In those games Miller learnt the importance of staying in contact with his bowlers when T20 inevitably gets hectic.

“It can get a little crazy,” Miller admitted. “It’s about having clear plans. You have to learn pretty quickly our there, it’s about knowing what my bowlers are like, what I want and what they want to do.

“It’s about being well-prepared and you have to trust the bowlers to execute their skills, you can’t control everything as a captain. I do have that trust, so it’s just about executing at the right time.

“In the last year-and-a-half, we’ve got our squad together and we’re pretty comfortable. England have a serious team, but us too. It’s about who does the right things at the right time.

“We’ve played some really good cricket lately and we feel confident. We’re definitely taking this series very seriously so we can continue our momentum heading for the World Cup,” Miller said.

The match starts at 7.30pm SA time.

Proteas go into 2nd ODI facing challenges of being on the verge of claiming a trophy 0

Posted on August 29, 2022 by Ken

Having won the first match at Chester-le-Street, South Africa are one win away from clinching their first 50-over series triumph in England since 1998 as they go into the second ODI at Old Trafford on Friday, but being on the verge of claiming a trophy can bring challenges of its own.

In the five-match T20 series in India last month, the Proteas pulled off two impressive wins chasing in Delhi and Cuttack, but then lost the next two matches as conditions became more typically subcontinental. The decider in Bengaluru was washed out.

In their previous ODI series, they lost the deciding match against Bangladesh at Centurion for a shock series defeat.

But before that, their previous bilateral series in both formats saw them whitewash India 3-0 in home ODIs in January and Sri Lanka 3-0 in T20s in Colombo last September.

“In India we said the third game was our final,” fast bowler Anrich Nortje said on Thursday, “but we didn’t get it done. So the next game too was a final and the same thing happened, we didn’t pull it through.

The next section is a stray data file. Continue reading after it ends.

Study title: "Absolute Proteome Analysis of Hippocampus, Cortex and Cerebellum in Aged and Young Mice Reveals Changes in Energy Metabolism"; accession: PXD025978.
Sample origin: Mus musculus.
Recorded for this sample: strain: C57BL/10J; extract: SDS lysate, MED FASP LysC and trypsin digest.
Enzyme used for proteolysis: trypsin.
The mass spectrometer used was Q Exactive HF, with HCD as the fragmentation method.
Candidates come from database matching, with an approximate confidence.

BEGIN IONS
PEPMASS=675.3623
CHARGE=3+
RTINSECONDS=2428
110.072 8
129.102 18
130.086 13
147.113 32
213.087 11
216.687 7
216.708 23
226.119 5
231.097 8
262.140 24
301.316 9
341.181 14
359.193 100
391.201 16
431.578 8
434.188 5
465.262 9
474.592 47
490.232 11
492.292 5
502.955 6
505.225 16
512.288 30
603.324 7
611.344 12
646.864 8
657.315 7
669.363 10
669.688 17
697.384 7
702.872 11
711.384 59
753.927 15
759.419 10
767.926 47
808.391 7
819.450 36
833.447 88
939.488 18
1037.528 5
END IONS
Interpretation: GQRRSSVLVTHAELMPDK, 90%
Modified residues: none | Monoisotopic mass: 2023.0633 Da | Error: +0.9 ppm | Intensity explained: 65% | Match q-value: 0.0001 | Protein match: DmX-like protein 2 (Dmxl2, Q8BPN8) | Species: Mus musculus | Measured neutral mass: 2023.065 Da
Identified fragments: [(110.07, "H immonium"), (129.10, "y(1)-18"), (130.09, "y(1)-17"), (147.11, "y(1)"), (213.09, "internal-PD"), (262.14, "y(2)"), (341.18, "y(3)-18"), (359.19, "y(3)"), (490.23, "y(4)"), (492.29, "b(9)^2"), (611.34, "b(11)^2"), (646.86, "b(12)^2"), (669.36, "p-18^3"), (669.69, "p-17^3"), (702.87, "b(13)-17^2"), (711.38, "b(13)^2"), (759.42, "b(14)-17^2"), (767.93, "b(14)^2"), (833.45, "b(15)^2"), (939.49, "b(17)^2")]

“We’ve definitely taken some learnings from that. We can’t read too much into the past and we need to assess conditions as quickly as possible.

“We must do what we do well and not worry about England’s strategy, even though they have very good batsmen,” Nortje said.

South Africa used the big field at the Riverside Stadium, and a baking pitch that became harder to bat on, to their advantage in the first ODI, and Old Trafford, one of England’s grand old venues, also has a large outfield.

That will mean the Proteas spinners – Keshav Maharaj, Tabraiz Shamsi and Aiden Markram – will again be key players and England will want to shake off the impression that they played them a bit like Geoff Boycott’s grandmother with her proverbial stick of rhubarb.

All-rounder Andile Phehlukwayo has been ruled out of the series due to his concussion and is likely to be replaced by Dwaine Pretorius, but fast men Nortje and Lungi Ngidi gave the spinners great backing earlier this week.

Of the last 10 ODIs at Old Trafford, eight have been won by the team batting first.

“Hopefully we win the toss if that’s the case,” Nortje laughed. “Our spinners have really been crucial for us, they’ve done a great job in the middle overs and Kesh at the start too.

“It’s nothing fancy in terms of our attack, we all just contribute our little bits. We’ve got to adapt, and if there’s a bit in the pitch then you can be boring as a bowler, just try hit the top of off-stump.

“But if it’s flat and the batsmen are attacking, then you’re trying bouncers, yorkers, slower balls. We hear conditions will be better than the last venue, with more bounce and a bit more in it for batting and bowling,” Nortje said.

The game starts at 2pm SA time.